All types of trailers, from boat trailers, campers and horse trailers to 18-wheeler rigs, and everything in between, must have proper lighting before heading out on the road. As the United States Department of Transportation's (DOT) National Highway Traffic Safety Administration has strict requirements for trailer lights, check the trailer's lighting system to ensure everything complies with federal laws before heading out on the open road.
Rear Light Requirements
A pair of red brake lights; a pair of red taillights, used to indicate the trailer's width; a pair of yellow or red turn signals; and a single white license-plate light must be present on the rear of all trailers in the United States. Most of the lights, except for the license-plate lamp, must be placed as far apart as possible at an asymmetrical height between 15 and 72 inches, according to the NHTSA. The license-plate light must be mounted directly above or to the side of the license plate.
Side Light Requirements
Sidelights, used to make other drivers aware of the trailer's presence and denote its length, must be placed in the same location on both sides of the vehicle. Rear side lights must be red and set as far back on the trailer as possible, between 15 and 60 inches high. Yellow front side lights must be placed as close to the front of the trailer as possible and be at least 15 inches tall. All trailers over 30 feet long must have intermediate side lights to make other drivers aware of the extended length. These yellow lights must be placed in the middle of each side of the trailer and be at least 15 inches high.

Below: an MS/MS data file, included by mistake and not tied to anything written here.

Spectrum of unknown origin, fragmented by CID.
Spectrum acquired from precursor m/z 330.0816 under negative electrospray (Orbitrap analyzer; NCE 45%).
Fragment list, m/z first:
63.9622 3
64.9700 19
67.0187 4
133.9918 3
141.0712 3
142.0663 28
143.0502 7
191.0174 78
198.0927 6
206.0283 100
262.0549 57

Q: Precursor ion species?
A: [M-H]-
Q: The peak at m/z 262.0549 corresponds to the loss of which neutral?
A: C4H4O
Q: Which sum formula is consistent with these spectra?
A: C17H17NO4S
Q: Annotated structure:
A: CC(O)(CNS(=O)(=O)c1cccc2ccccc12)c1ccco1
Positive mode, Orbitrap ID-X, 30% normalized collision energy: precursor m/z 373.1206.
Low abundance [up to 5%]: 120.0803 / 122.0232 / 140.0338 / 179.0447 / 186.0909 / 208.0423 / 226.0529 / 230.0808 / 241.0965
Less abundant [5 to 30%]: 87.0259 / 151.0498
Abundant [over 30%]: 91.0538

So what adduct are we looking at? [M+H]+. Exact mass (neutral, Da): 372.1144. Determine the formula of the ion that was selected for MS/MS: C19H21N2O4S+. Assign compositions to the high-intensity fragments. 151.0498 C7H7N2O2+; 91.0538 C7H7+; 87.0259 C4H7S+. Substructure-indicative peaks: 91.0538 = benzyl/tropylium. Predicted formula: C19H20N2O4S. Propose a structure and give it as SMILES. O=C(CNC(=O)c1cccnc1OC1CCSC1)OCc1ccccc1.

Trailers that are more than 80 inches wide must be equipped with additional lighting on the front and rear to indicate the trailer's width. Two red rear clearance lights must be placed at the trailer's widest point, as far apart and as high as possible. Three red identification lights must be centered on the back of the trailer, spread between 6 and 12 inches apart, and placed as high as possible. Front clearance lights must be put as high and as far forward as possible, at the trailer's widest point.
All trailer lights must be permanently attached to the trailer. Lights on the side of the trailer must be parallel to the trailer's centerline, while those on the front and back must be perpendicular to the center line, excluding lights that are installed at a photometrically certified angle. In addition to lighting regulations, the NHTSA requires all trailers be equipped with rear and side reflectors to indicate vehicle size and presence further.